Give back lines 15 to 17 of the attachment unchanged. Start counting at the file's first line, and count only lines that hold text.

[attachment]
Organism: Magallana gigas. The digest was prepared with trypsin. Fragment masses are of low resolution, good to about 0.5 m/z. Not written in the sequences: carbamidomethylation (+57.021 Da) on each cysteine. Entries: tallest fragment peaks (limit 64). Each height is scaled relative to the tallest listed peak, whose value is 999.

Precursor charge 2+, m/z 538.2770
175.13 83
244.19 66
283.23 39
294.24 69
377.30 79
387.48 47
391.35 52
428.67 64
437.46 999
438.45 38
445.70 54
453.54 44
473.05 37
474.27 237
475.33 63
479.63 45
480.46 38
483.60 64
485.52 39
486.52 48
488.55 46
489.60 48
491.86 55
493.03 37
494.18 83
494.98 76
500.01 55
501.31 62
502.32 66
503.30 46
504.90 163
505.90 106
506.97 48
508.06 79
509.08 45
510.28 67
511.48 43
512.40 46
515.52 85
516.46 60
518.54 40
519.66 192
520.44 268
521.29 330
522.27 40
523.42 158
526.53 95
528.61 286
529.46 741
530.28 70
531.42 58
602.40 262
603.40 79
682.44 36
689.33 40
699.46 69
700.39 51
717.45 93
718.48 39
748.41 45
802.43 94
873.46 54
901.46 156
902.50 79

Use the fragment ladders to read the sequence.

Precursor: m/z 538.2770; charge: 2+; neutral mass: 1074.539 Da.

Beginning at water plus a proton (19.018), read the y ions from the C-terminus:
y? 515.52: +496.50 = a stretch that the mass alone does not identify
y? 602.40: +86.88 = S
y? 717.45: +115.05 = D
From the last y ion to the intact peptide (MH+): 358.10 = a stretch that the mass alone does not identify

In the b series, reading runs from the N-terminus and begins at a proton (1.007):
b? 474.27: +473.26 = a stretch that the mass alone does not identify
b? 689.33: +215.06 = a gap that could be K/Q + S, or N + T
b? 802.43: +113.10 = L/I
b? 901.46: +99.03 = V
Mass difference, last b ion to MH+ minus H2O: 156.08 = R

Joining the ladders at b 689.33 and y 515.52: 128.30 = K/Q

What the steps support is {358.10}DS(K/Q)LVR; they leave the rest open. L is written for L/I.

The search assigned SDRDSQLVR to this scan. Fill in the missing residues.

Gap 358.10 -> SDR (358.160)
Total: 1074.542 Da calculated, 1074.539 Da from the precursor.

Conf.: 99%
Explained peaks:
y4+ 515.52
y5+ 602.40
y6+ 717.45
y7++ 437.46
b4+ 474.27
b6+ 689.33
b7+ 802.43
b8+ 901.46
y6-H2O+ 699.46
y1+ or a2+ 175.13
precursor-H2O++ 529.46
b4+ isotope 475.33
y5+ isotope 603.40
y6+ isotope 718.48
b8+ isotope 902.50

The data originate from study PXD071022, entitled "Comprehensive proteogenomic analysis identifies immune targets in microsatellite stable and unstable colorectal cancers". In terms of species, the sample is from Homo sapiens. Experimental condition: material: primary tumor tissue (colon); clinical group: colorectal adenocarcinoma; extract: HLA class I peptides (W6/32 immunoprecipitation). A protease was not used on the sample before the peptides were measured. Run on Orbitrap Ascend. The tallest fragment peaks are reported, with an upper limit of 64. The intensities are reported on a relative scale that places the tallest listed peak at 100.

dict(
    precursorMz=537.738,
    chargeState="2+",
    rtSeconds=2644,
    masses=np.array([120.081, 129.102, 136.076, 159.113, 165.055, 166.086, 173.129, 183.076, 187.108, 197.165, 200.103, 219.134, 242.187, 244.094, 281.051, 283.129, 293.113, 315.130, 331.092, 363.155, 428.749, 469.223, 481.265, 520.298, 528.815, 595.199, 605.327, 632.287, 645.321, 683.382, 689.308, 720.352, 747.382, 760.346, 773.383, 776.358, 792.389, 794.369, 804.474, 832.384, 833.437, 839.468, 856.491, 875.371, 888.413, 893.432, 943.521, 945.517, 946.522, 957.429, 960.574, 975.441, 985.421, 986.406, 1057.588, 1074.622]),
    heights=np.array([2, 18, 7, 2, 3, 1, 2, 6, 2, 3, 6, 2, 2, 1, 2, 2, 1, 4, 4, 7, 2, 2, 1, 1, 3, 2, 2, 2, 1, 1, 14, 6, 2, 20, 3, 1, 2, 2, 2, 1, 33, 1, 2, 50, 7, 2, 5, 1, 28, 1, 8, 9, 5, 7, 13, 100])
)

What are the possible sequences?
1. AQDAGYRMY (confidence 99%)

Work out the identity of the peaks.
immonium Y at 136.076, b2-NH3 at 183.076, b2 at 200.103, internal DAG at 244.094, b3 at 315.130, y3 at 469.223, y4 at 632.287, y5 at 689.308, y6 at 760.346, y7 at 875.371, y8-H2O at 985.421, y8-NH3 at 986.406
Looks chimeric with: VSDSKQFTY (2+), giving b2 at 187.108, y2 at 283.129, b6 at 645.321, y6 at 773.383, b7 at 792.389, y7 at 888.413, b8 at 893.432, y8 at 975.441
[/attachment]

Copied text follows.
473.05 37
474.27 237
475.33 63